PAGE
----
Search Images Maps Play YouTube News Gmail Drive More »
Sign in
Screen reader users: click this link for accessible mode. Accessible mode has the same essential features but works better with your reader.

Patents

  1. Advanced Patent Search
Publication numberUS6198352 B1
Publication typeGrant
Application numberUS 09/197,117
Publication dateMar 6, 2001
Filing dateNov 20, 1998
Priority dateNov 20, 1997
Fee statusPaid
Publication number09197117, 197117, US 6198352 B1, US 6198352B1, US-B1-6198352, US6198352 B1, US6198352B1
InventorsTodd M. Tanji
Original AssigneeApplied Micro Circuits Corporation
Export CitationBiBTeX, EndNote, RefMan
External Links: USPTO, USPTO Assignment, Espacenet
Radio frequency low noise amplifier fabricated in complementary metal oxide semiconductor technology
US 6198352 B1
Abstract
The low noise amplifier (LNA) of the present invention comprises an input stage including an input inductor and an input circuit portion. The input circuit portion is operably connected to the input inductor and includes an input gain portion. The LNA further comprises an output stage that is operably connected to the input stage. The output stage includes an output inductor and an output circuit portion. The output circuit portion is operably connected to the output inductor and includes an output gain portion. The input and output inductors are distinct, off-chip components. However, the input circuit portion and output circuit portion are fabricated on a single, integrated circuit chip with CMOS technology. The input stage includes an input impedance that is matched to a system impedance while the output stage includes an output impedance that is matched to a system impedance.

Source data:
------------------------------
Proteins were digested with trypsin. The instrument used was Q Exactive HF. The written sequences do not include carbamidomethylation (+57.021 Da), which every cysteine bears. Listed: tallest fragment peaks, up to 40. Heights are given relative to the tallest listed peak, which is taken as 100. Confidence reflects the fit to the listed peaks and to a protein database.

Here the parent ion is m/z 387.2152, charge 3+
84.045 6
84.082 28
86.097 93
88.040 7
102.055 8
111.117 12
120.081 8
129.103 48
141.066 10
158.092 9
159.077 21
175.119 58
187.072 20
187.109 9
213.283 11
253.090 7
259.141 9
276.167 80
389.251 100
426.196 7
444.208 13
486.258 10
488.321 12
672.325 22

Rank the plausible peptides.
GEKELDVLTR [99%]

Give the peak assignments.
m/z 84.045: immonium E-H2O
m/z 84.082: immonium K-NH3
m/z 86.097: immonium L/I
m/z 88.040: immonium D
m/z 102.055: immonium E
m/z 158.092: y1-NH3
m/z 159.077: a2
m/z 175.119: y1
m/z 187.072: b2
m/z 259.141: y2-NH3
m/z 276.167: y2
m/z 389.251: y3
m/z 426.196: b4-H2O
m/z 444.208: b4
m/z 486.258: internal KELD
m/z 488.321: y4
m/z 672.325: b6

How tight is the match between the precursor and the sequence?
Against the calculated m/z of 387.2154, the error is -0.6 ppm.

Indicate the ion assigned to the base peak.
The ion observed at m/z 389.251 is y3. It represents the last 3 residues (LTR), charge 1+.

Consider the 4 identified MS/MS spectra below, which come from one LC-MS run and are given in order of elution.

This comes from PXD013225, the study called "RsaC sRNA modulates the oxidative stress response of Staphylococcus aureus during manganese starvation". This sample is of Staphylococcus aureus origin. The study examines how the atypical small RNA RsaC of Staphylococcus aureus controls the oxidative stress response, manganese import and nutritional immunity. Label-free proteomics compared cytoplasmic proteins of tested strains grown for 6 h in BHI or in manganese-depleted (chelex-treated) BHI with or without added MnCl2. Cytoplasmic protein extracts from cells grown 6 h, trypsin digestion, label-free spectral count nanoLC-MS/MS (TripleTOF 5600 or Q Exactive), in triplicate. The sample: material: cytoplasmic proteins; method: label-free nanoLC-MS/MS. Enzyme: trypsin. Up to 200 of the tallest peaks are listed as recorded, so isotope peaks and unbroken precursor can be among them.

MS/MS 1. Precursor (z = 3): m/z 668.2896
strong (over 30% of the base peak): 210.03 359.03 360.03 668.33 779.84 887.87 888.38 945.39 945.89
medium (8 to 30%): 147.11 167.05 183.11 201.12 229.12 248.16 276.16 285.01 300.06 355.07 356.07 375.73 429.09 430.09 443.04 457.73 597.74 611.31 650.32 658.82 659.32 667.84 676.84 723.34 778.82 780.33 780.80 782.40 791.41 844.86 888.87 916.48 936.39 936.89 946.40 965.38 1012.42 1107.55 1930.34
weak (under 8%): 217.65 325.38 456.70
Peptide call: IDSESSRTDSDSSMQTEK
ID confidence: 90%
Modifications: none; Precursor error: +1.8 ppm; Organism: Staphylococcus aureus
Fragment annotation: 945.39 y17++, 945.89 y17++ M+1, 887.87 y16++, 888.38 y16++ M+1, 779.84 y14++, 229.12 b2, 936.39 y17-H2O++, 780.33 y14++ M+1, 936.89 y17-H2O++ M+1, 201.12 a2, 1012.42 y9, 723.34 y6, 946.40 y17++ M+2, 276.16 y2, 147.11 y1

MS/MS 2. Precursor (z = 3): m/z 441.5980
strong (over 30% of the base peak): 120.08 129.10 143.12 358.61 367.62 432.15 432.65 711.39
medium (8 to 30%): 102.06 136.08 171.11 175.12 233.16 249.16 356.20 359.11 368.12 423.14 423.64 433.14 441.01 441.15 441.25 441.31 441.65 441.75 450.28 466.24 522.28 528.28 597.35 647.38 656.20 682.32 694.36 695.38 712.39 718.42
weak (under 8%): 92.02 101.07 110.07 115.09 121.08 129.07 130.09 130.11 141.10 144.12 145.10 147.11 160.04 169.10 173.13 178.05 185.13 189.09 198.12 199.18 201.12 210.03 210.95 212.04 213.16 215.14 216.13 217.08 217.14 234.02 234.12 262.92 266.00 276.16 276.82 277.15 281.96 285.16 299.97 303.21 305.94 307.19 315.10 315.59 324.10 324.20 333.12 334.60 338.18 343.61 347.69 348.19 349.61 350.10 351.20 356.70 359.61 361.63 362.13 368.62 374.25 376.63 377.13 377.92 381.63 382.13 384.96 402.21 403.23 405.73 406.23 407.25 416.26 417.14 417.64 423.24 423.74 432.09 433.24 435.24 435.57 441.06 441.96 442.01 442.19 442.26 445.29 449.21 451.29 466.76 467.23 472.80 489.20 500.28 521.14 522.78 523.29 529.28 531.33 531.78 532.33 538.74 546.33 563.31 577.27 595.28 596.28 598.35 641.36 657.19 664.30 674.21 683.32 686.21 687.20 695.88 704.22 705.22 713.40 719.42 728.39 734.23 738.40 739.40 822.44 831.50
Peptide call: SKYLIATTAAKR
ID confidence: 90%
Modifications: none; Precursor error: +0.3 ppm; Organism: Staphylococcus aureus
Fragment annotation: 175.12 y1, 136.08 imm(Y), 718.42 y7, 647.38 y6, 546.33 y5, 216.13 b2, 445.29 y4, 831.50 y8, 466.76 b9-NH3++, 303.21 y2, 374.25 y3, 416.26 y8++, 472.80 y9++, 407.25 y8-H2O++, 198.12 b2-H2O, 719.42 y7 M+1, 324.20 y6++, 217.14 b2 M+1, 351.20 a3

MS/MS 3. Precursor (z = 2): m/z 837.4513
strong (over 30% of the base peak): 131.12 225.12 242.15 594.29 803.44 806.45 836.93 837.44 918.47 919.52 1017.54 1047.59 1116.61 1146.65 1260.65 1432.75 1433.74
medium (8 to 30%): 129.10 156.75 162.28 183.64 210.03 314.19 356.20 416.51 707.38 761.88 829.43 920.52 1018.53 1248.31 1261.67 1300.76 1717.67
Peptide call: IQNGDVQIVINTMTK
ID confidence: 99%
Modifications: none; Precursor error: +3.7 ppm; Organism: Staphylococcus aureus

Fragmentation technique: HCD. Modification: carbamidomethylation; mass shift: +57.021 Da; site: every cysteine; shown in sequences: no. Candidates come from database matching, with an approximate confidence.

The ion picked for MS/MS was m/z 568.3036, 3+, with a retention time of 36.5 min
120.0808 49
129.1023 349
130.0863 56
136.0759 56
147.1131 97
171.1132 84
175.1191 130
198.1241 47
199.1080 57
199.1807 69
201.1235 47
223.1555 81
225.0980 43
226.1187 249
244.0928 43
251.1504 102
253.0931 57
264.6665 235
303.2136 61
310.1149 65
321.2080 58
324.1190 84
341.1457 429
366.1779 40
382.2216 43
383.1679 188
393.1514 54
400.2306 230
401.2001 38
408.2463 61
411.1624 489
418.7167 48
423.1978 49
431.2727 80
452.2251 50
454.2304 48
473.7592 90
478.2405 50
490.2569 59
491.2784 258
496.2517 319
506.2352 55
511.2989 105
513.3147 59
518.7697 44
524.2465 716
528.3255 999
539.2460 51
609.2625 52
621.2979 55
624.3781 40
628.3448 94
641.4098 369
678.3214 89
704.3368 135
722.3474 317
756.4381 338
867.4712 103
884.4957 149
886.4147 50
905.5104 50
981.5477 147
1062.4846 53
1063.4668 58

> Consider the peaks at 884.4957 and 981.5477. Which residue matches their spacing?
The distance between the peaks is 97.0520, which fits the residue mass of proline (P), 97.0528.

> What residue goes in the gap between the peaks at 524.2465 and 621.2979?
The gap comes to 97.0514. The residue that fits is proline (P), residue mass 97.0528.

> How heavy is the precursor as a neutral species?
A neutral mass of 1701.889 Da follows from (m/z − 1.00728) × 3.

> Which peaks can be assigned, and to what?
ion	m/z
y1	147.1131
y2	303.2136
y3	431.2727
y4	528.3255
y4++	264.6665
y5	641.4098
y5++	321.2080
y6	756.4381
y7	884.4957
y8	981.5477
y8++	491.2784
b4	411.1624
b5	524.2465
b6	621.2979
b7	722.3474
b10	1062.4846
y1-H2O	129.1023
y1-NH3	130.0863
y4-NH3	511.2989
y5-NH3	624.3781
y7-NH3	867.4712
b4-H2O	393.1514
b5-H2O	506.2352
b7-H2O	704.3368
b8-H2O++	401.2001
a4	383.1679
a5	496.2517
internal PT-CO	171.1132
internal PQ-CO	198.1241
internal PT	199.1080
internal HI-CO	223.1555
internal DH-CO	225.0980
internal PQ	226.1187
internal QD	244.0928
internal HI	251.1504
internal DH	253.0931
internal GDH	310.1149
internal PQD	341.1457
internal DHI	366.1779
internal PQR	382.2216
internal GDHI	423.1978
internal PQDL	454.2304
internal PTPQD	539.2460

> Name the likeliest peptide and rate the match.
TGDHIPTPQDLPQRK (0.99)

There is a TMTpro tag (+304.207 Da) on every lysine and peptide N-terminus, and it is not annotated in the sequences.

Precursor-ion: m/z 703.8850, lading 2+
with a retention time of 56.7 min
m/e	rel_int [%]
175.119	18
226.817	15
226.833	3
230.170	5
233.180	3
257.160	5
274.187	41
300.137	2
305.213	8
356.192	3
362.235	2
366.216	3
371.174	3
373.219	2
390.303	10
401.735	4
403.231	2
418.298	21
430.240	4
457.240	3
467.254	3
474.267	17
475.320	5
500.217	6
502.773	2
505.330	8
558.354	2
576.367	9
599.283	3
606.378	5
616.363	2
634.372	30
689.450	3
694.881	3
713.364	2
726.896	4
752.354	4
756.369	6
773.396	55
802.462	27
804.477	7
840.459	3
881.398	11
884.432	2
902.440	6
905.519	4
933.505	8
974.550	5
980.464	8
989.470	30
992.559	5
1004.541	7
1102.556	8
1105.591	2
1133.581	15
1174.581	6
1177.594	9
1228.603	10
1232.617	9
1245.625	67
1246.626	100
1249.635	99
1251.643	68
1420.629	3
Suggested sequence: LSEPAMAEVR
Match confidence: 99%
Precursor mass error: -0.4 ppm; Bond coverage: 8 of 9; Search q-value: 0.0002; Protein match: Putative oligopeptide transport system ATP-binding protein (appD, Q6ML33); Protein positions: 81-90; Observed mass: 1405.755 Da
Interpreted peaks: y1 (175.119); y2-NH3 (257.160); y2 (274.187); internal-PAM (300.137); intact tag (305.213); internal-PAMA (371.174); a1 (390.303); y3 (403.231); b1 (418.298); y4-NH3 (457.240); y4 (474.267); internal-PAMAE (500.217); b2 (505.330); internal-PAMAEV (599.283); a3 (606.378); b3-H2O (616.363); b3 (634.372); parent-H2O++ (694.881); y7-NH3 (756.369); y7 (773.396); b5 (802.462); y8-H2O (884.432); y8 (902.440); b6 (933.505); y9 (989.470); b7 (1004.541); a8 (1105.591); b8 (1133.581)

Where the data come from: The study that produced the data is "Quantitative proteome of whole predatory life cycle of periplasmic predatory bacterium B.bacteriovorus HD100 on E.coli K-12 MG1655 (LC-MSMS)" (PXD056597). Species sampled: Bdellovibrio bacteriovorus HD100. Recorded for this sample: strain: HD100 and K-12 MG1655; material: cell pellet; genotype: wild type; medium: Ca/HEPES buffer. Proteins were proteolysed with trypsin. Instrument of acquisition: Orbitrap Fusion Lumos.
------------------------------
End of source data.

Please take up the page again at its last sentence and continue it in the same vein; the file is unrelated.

Images(3)
Previous page
Next page
Claims(22)
What is claimed:
1. A radio frequency amplifier, comprising:
an input stage including an input inductor and an input circuit portion operably connected to said input inductor, wherein said input circuit portion includes an input gain portion;
an output stage operably connected to said input stage, said output stage including an output inductor and an output circuit portion operably connected to said output inductor, wherein said output circuit portion includes an output gain portion wherein said output stage has an output impedance, an output reactance, and an output inductance and wherein said output impedance is designed to match a system impedance upon a resonation of said output inductance with said output reactance; and
wherein said input inductor and said output inductor are distinct components, and wherein said input circuit portion and said output circuit portion are fabricated on a single, integrated circuit chip with CMOS technology.
2. The amplifier of claim 1, wherein said input stage has an input impedance, an input reactance, and an input inductance, and wherein said input impedance is designed to match a system impedance upon a resonation of said input inductance with said input reactance.
3. The amplifier of claim 2, wherein the resonation of said input inductance with said input reactance reduces the noise in said amplifier.
4. The amplifier of claim 1, wherein the resonation of said output inductance with said output reactance reduces the noise in said amplifier.
5. A radio frequency amplifier, comprising:
an input stage having an input inductance, an input reactance, and an input impedance, and including an input gain portion, wherein said input inductance resonates with said input reactance; and